Archive | 14:29

What About M.E.?

12 May

Today is International CFS/ME and FM Awareness Day.

That’s a mouthful so, in layman’s terms: millions of people across the world suffer unexplained fatigue, excruciating pain, the stigma of being called ‘lazy bones’, and are generally considered too idle to work.

Please consider me sticking two fingers up at those who say my husband who, before he became ill, ran his own business, travelled all over sub-Saharan Africa, trained under-14s at football, was a qualified referee who covered as many as five games every Saturday, set up and ran the official MCFC Supporters Club of South Africa and occasionally came home to remind himself of what his family looked like, is lazy and too idle to work.  I don’t buy it.

I don’t know how much you know about ME but here’s a bit of info to get you started:

It has many names, including:

  • Yuppie Flu
  • Myalgic Encephalomyelitis
  • Chronic Fatigue Syndrome
  • Post-Viral Fatigue Syndrome

Fibromyalgia is similar but not exactly the same, though I can’t really tell you the difference; and I don’t think it matters to those who suffer from these dreadful and debilitating conditions.

It robs you of a meaningful life.

You will spend your time in a haze of pain, exhaustion and prejudice – because ‘you don’t look sick’.  Someone once said to the Hub, ‘I wish I had it; I could do with six months off work.’  Now that person does have it, and it’s been a lot longer than six months.  I don’t gloat over that because I wish nobody had it.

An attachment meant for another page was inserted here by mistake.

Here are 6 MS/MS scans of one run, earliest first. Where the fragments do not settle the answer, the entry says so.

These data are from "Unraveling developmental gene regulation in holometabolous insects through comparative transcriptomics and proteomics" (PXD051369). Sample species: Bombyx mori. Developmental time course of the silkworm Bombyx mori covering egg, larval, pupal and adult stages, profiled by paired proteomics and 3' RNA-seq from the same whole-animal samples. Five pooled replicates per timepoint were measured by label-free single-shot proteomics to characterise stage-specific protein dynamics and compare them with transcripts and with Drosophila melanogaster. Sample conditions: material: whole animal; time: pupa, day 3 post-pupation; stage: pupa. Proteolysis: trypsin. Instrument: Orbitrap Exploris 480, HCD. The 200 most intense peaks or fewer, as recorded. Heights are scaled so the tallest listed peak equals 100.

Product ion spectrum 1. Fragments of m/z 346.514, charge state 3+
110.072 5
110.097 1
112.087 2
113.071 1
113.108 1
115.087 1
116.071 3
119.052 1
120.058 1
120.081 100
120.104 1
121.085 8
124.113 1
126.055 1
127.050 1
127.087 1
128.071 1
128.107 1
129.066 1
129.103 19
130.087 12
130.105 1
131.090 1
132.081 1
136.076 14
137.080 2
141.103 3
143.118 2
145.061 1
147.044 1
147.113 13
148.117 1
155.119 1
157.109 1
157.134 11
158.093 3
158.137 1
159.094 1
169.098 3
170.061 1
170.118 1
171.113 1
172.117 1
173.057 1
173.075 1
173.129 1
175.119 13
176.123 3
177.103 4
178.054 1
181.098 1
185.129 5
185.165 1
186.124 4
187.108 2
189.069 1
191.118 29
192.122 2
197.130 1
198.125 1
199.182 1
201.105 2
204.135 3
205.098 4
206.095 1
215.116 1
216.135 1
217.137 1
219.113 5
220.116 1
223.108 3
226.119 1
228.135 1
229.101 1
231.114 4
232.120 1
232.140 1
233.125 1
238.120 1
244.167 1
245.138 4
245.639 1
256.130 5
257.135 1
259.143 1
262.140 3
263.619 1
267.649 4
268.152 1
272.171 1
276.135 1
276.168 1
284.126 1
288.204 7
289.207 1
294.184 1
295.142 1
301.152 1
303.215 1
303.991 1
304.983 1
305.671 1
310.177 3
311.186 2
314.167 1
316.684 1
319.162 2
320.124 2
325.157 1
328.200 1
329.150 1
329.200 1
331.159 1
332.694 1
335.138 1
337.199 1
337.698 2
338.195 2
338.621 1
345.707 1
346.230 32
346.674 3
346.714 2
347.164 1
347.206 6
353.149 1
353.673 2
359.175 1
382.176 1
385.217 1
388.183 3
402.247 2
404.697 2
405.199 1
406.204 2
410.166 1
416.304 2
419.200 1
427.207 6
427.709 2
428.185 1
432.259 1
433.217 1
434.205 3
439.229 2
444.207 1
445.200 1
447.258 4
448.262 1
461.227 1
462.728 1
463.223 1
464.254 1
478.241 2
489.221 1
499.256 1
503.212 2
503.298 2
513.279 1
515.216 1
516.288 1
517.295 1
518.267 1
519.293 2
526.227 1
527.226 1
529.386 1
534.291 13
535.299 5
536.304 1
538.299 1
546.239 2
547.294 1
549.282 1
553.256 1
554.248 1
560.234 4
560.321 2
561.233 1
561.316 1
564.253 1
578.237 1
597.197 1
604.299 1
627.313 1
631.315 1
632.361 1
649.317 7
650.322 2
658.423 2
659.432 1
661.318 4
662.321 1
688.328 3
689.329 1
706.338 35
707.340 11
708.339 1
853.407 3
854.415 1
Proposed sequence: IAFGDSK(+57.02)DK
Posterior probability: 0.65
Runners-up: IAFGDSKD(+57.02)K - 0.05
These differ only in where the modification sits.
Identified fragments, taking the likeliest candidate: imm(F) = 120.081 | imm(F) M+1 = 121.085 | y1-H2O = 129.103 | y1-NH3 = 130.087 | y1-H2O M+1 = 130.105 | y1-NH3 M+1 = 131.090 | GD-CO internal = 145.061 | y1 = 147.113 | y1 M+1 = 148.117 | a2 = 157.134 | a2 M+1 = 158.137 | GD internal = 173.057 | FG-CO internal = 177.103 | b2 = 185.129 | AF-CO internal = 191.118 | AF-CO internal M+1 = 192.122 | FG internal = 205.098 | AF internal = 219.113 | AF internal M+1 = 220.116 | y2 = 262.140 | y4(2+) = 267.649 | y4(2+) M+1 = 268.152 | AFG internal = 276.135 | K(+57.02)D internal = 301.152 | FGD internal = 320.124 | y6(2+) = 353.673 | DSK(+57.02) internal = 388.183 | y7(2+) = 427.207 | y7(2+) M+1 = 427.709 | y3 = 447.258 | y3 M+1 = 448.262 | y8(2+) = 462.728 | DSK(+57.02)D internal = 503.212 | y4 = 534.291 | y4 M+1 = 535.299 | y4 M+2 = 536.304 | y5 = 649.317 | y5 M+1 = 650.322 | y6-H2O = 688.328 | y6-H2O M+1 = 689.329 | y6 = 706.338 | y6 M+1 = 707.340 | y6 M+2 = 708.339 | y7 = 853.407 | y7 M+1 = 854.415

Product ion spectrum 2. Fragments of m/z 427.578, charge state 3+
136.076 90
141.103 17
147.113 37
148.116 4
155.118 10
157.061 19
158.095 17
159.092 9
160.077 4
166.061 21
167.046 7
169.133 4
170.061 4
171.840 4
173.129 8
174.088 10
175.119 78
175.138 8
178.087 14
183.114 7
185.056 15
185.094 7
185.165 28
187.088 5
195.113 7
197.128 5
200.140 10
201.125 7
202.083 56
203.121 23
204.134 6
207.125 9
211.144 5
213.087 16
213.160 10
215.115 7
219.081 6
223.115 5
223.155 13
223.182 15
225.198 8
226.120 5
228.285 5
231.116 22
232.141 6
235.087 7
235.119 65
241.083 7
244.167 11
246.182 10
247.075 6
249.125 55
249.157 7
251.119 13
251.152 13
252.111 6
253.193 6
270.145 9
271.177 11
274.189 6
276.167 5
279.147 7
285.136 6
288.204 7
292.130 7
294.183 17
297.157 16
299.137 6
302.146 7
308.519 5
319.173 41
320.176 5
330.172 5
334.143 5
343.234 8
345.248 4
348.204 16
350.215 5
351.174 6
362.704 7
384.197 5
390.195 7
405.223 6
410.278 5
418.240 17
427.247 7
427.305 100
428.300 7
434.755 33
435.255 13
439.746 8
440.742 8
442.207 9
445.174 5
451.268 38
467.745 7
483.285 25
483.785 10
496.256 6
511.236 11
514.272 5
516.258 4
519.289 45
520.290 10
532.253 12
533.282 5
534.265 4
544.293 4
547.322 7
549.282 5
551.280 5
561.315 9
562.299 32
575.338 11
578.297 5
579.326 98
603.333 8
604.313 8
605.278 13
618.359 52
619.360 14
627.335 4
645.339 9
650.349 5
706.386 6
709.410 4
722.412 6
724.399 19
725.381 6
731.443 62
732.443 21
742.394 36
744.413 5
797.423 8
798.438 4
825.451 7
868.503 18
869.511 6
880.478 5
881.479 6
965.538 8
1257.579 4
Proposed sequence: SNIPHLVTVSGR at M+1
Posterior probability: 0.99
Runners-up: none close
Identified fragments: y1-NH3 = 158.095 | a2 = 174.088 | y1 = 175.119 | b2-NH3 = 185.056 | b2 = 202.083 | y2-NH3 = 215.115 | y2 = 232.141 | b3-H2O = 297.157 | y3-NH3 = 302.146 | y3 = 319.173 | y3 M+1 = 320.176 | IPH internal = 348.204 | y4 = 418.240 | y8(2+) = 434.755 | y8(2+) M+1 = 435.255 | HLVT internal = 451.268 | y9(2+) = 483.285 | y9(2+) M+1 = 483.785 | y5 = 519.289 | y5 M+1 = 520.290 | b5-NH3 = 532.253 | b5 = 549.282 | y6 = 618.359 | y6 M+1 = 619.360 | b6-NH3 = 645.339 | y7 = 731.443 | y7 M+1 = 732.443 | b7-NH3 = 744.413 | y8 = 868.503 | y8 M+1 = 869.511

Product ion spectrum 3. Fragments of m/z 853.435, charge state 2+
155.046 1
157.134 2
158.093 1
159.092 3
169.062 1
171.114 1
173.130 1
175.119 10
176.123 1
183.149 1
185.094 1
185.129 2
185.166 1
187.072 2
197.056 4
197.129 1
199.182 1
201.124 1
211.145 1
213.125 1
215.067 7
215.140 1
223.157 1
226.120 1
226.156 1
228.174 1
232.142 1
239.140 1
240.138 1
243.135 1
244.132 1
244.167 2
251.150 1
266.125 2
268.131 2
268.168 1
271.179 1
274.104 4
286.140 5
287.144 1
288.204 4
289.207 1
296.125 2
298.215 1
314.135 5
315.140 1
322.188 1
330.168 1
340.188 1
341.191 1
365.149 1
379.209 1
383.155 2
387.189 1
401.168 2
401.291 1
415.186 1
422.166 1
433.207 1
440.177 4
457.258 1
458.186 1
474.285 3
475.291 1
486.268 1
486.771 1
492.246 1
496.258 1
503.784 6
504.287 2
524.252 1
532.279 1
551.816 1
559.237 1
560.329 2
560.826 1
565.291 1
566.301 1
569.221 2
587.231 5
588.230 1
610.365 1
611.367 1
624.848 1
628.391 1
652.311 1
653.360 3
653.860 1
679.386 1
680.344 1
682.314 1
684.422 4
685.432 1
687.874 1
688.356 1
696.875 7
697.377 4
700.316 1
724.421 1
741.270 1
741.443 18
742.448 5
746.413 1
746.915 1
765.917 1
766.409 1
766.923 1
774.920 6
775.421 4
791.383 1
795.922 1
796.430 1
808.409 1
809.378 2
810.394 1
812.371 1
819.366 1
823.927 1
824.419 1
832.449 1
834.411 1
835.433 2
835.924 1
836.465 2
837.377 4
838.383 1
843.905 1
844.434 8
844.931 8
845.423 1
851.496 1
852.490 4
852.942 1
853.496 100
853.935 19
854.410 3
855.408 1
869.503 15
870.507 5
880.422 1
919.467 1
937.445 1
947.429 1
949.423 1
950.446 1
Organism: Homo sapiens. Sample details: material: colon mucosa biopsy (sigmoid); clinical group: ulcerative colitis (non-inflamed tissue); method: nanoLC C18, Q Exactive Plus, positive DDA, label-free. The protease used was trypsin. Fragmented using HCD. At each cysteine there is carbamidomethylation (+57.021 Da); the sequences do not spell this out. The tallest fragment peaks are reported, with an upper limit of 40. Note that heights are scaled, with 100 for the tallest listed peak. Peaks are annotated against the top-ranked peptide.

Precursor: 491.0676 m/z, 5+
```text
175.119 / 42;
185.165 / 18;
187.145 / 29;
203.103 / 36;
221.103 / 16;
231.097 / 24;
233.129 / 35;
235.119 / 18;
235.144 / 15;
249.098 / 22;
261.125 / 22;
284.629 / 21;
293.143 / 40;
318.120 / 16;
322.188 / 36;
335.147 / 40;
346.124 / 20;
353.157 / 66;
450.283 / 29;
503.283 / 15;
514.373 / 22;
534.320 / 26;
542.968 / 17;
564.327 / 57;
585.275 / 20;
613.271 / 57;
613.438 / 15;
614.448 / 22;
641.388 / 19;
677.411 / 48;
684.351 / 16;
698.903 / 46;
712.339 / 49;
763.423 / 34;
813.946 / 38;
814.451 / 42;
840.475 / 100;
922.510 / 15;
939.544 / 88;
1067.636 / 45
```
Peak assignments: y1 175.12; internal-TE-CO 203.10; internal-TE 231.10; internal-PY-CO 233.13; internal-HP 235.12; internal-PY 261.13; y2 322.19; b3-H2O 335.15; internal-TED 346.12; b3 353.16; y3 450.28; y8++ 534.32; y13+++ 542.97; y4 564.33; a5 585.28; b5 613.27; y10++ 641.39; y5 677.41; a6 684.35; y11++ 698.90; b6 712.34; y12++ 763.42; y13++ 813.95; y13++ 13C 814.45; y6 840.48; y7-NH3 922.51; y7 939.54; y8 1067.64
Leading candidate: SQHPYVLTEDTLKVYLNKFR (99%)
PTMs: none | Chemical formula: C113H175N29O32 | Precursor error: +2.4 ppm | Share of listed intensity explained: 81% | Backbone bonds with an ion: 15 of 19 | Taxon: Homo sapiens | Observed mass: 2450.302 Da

Symptoms vary from person to person.

That’s one of the reasons it’s so difficult to diagnose and treat.  It doesn’t help that many in the medical profession don’t believe it exists.  It took two years before the Hub was taken seriously by a doctor.  He would be in bed for weeks.  When he could drag himself to the doctor’s he would invariably be told to ‘take two paracetamol and go to bed.’  One doctor said he needed a psychiatrist.

When a doctor finally did take him seriously, it took another six months or more to be officially diagnosed: the only way to do it was to rule out anything else.  He has had every kind of scan, blood test, whatever, available on the NHS.  They were thorough, but what a waste of money.

Then, once diagnosed, you are left to get on with it because there is no cure.

A few of the symptoms:

  • severe, debilitating and disabling fatigue
  • poor concentration
  • brain fog
  • poor memory
  • useless sleep i.e. you never feel refreshed
  • muscle pain
  • headaches
  • migraines
  • joint pain and inflammation
  • swollen glands
  • sore throat
  • hot sweats
  • cold sweats
  • noise sensitivity
  • light sensitivity
  • anxiety
  • insomnia
  • too much sleep with no benefit
  • short-lived paralysis
  • numbness
  • twitching muscles
  • tinnitus
  • blackouts
  • depression
  • feeling spaced out
  • mood swings, particularly bad moods
  • nausea
  • IBS
  • lack of temperature control
  • allergies
  • chest pain

This is not a complete list.

Not pleasant, is it?

So, if you know someone with CFS/ME or Fibromyalgia, please don’t take it personally when they cancel a long-standing date or seem fidgety and uncomfortable when you visit.  They simply don’t have the required energy.  If they live alone, offer to help with their shopping or anything else they might need.